It is clear that the KFERQ sequence does not resemble the prototypicalHSPA8substrate such as NRLLLTG, which is hydrophobic carrying a positive charge on the Nterminus. In ongoing NMR work, we observe spectacular changes in the NMR spectrum of the isolated HSPA8NBD upon binding of known substrates such as NRLLLTG, but we donot find any change upon adding KFERQ (unpublished results). Additionally, RnaseA, which is the prototypical CMA client[59], also fails to induce the strong perturbations as seen for NRLLLTG. Accordingly, as of now, the mechanism of recognition between the KFERQ sequence and HSPA8 remains elusive. However it is absolutely clear that this interaction is not the same as a canonical hydrophobic peptide SBD binding.

The endosomal membrane contains a large fraction of phosphoserine lipids, which carry a net negative charge [61] had previously determined that the HSPA8SBD is involved in the interaction between membrane and protein necessary for the ESCORT – mediated translocation. Very recently [62], using NMR and mutagenesis, narrowed the interaction site down to a cluster of positive charges on the HSPA8LID domain. This interaction site, quite different from any other known site, is shown in Figure 8. The NMR data show that HSPA8 remains mobile when bound to a large vesicle containing 100% DOPS. This indicates that the HSPA8-membrane interaction is diffusive, and likely very difficult to perturb with small compounds.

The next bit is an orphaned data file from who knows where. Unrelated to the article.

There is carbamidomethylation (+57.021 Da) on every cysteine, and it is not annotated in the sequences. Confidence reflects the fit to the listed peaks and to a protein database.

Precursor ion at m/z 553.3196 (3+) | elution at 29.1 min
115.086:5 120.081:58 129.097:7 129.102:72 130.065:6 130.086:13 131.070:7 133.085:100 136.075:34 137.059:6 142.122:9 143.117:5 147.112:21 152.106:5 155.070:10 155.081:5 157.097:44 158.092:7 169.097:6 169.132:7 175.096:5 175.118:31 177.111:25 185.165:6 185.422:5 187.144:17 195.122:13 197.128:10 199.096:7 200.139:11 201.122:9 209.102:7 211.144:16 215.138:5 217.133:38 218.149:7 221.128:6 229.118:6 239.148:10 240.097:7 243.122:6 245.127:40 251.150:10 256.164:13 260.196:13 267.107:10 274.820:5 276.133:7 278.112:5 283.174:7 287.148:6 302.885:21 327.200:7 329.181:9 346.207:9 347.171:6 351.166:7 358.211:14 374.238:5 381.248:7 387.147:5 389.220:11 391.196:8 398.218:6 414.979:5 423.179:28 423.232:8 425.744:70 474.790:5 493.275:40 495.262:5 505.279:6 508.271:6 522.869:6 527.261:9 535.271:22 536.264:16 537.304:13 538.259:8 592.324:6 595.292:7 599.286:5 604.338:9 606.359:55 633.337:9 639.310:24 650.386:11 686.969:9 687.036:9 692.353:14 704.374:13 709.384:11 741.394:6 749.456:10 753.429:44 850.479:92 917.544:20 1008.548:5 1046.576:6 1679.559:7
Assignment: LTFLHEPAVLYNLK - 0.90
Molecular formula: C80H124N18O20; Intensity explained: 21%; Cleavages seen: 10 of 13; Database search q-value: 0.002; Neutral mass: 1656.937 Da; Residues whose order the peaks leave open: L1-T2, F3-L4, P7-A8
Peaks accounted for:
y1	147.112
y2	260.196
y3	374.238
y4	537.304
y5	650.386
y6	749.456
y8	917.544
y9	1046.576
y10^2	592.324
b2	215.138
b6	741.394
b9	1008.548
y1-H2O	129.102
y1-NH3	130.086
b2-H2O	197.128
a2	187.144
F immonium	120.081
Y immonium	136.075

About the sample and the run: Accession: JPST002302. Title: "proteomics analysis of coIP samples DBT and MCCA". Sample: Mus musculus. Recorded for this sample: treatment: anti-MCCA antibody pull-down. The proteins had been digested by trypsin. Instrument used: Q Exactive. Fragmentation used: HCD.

Finally, CMA involves interaction of a HSPA8-KFERQ substrate complex with the LAMP2A receptor located in the lysosomal membrane surface [60]. LAMP2A is integral membrane protein that serves as pore for cargo transport. The HSPA8-KFERQ substrate complex interacts with theLAMP2A C-terminal cytosolic peptide GLKRHHTGYEQ [60]. Recent NMR data demonstrates that the cytosolic tail of LAMP2A may bind HSPA8 and its cargo simultaneously [63]. However, it remains unknown how HSPA8 recognizes the LAMP2A receptor and it remains unclear how these interactions lead to CMA.

COMPOUND INTERACTIONS